FARMINGTON — Dignitaries, former postal workers, business people and community members gathered Thursday, May 26, to bid farewell to retiring postmaster Susan Jones and welcome new postmaster Lloyd Keast.
“The customers of Farmington and the Farmington Post Office family will miss Susan tremendously,” Lisa Hamby, manager of Post Office operations said. “Susan is a very well-rounded Postmaster who always excels in everything she is challenged to undertake. Susan is a natural leader with a big heart, a beautiful voice, and the ability to make people want to follow under her lead. She is smart, compassionate, caring, daring and authentic.
“We are all so incredibly proud of all the accomplishments she has made over the past 42 years. It is not a time for sadness, it is a time to celebrate the retirement of Susan Jones, the first female Postmaster in Farmington.”
Incoming Postmaster Keast is a veteran of the United States Air Force and began his postal career in 1993, working in Skowhegan before holding Postmaster positions in Norridgewock and Pittsfield, Hamby said before administering the oath of office. From 2006 to 2022 he worked with the district leadership team, she noted.
“I have worked directly with Lloyd for five years and can attest to his key strength which is the management of people, development of people and problem solving and decision making,” Hamby said. “All fantastic qualities which will help both the employees and customers of Farmington.”
Keast said he saw a lot of old friends, faces he hadn’t seen in a while. “The sheriff and I go way back, I was a police officer in Madison a very long time ago,” he said.
Simple economics, mathematics made the decision to change jobs, he said. Keast lives in Cornville, has his roots there, he noted.
“It was ridiculously expensive to drive to Portland almost every day for 16 years – it was 98 miles one way,” Keast said. The district office had fantastic reports from Farmington, a testament to Jones and the others working in the Post Office here, he added.
“When I drive into Farmington I see vibrance, I see business, I see beautiful streets, I see a beautiful college,” he noted. “I see a lot of things that are incredible.”
Keast said he would be there for business and residential customers. “You can’t sustain a Post Office without customers,” he noted.
Jones said the only thing she didn’t prepare as part of the celebration was her speech since she probably wouldn’t have used it anyway. There are three was to give a speech – the way you think you are going to say it, the way you are going to say it, and then afterwards the way you thought you should have said it, she noted.
“I am going to speak from my heart, that always seems to work best for me,” Jones said. “The installation of Lloyd and the de-installation of me is a rarity in the Postal Service. We don’t remember a time when that has ever happened where someone is coming in and going out at the same time.”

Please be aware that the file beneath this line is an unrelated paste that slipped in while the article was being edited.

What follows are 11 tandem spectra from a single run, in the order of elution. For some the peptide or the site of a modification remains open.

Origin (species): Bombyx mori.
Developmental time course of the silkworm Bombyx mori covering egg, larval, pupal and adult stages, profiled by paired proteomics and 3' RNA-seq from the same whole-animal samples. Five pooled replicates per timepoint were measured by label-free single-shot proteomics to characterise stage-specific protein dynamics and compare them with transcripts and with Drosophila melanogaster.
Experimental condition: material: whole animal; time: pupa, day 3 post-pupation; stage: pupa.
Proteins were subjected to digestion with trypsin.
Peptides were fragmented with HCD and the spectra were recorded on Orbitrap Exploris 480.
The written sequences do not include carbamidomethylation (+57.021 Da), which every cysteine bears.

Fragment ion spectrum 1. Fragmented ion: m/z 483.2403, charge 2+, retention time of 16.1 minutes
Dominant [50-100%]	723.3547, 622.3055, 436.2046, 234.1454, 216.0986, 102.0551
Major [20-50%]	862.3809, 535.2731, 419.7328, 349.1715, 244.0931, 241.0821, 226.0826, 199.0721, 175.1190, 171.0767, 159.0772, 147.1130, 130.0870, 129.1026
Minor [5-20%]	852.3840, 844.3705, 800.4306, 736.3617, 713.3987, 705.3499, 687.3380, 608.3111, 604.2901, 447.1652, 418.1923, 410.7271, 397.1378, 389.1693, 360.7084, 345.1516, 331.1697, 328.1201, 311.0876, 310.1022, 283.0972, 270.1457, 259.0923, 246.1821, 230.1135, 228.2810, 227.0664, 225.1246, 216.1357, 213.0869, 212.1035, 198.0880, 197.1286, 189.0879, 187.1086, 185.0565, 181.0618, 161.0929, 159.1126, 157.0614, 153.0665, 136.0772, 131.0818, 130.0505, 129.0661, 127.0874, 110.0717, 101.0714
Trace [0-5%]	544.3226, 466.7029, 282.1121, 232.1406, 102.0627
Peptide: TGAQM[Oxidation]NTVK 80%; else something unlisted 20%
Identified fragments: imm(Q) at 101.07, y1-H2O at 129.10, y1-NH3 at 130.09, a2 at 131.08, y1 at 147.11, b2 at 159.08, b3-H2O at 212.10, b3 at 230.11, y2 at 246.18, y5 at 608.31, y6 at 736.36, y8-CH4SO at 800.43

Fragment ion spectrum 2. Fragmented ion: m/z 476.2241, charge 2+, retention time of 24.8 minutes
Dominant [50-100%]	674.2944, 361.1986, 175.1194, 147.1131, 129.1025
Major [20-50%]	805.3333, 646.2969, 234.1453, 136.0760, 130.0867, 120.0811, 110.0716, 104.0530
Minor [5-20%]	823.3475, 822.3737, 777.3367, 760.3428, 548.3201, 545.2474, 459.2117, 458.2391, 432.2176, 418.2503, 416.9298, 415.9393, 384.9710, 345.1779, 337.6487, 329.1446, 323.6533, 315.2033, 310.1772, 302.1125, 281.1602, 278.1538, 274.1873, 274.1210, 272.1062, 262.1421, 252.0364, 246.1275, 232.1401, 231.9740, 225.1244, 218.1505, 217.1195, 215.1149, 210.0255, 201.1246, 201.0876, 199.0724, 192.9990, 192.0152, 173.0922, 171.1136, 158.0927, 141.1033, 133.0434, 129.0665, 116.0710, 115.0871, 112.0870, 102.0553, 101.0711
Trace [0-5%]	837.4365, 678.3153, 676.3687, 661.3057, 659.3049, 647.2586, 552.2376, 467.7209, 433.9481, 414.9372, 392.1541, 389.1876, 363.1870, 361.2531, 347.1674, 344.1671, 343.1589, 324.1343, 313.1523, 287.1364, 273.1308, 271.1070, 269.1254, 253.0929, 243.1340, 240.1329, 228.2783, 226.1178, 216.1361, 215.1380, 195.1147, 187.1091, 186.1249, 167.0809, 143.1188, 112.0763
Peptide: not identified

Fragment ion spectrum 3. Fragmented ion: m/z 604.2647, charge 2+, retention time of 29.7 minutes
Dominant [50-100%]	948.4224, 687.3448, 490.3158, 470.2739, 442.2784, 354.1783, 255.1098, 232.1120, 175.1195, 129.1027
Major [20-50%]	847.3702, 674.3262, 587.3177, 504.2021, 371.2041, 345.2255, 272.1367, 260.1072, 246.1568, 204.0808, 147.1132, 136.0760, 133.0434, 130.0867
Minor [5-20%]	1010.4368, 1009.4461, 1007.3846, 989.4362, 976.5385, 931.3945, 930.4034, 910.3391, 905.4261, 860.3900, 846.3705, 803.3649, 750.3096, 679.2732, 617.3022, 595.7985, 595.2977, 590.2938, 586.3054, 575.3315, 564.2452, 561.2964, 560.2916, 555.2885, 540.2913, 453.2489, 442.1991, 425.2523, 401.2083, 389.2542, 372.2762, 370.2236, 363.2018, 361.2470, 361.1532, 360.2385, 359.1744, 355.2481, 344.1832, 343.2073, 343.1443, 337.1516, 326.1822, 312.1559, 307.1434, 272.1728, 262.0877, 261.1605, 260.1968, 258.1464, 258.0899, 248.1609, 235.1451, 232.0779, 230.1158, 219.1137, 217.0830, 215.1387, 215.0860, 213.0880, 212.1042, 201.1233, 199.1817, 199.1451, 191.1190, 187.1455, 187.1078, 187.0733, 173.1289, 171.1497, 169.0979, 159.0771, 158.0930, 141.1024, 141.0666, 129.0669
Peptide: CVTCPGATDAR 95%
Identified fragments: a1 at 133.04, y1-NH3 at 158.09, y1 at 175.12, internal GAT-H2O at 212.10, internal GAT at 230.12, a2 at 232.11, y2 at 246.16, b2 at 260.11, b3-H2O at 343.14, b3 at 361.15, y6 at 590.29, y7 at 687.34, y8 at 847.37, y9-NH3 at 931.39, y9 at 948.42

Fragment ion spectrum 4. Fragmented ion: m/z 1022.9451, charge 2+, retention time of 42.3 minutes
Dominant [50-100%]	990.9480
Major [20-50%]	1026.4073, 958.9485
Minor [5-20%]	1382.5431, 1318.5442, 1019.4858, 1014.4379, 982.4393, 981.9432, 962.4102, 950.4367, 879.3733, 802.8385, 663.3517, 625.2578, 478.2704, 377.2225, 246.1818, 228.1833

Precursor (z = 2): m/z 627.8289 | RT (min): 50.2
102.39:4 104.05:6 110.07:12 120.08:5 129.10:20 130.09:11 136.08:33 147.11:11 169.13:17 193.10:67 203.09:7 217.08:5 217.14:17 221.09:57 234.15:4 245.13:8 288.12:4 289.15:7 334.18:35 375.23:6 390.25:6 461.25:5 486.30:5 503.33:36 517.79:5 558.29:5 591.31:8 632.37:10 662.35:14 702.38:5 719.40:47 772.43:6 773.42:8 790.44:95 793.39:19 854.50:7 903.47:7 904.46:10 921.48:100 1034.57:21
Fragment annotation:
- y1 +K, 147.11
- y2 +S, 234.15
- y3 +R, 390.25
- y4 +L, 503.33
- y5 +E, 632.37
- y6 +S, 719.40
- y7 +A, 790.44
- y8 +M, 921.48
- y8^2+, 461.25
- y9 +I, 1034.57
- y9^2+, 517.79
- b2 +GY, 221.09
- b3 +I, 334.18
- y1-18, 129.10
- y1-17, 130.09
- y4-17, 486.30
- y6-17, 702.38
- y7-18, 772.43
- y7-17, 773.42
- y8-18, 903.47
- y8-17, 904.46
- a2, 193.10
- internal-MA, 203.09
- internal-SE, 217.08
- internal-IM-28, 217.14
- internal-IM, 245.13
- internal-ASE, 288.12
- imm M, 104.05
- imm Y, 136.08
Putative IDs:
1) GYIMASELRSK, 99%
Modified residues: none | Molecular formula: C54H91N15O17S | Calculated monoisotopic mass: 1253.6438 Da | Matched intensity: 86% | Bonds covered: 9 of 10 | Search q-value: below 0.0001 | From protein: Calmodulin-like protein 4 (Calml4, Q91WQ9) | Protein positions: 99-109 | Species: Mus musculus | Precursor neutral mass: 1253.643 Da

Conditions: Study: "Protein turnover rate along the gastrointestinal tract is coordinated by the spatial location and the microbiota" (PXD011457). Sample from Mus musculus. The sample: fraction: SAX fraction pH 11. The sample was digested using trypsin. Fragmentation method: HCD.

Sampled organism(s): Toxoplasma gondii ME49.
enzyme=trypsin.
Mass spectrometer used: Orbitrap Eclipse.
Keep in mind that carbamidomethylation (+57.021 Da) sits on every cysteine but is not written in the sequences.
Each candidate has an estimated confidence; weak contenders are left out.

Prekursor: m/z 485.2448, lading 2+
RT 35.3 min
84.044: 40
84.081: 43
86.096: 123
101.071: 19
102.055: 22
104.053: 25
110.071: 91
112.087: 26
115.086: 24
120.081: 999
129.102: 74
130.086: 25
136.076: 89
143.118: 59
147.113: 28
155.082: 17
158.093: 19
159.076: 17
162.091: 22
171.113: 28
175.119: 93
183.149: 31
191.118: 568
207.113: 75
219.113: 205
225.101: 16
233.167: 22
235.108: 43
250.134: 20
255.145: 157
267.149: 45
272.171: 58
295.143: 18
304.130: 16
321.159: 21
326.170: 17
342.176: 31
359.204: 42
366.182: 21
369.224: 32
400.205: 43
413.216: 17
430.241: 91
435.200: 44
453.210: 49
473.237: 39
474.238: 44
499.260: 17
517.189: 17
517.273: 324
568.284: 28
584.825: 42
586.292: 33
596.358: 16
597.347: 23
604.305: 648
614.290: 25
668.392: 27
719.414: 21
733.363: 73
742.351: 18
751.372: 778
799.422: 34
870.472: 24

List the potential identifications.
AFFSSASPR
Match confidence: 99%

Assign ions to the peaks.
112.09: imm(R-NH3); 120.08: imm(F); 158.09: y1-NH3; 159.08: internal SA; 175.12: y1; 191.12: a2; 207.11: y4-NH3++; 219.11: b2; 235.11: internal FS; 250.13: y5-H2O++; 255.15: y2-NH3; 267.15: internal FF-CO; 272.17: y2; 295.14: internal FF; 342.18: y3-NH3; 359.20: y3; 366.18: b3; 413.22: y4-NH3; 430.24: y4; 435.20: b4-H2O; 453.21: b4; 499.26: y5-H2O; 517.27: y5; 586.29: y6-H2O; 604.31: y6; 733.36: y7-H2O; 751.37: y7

“I wanted to have a celebration to get people out to see each other,” Jones said. “It has been a long, hard few years at the Post Office. We have had to adjust, change things, had to fix things we didn’t know were broken [during COVID-19].
“I am thrilled people came out. It means a lot to be supported. I have loved my career all the way up to this day. I love working for the Post Office.
“I don’t think there could have been a better fit for me. Growing up I wanted to be a Postmaster.”
Farmington is the best little town, Jones said. There is consistency here, especially in the downtown, she added.
“I loved working with the businesses,” Jones noted. “It is important to be part of the community and I loved that.”
Andrew Shattuck and Susune Terese entertained with their ukuleles and singing to begin the program. The duo has been very active with organizing SummerFest activities – an event Jones has also had prominent parts in.
Retired Belgrade Lakes Postmaster Dexter Bridges, dressed as Uncle Sam, sang the national anthem with many attendees singing along.
Students from Foothills Christian Academy sang. Representative Scott Landry and State Senator Russell Black presented Jones with a legislative sentiment.
The portrait of Jones which will hang in the Post Office lobby was revealed. Post Office employees paid for the portrait created by Jaime Lynn.
“She’s the only woman Postmaster, the only one smiling,” Hamby said.
Pastor Steve Grubbs gave the benediction after which Rob Geisser performed with his bagpipe. Refreshments were then served and an open house held in the Post Office lobby from 12-3 p.m.
Keast became the seventh Postmaster for the Farmington Post Office.
“I can’t wait to get to meet all of you, to meld with you,” he said.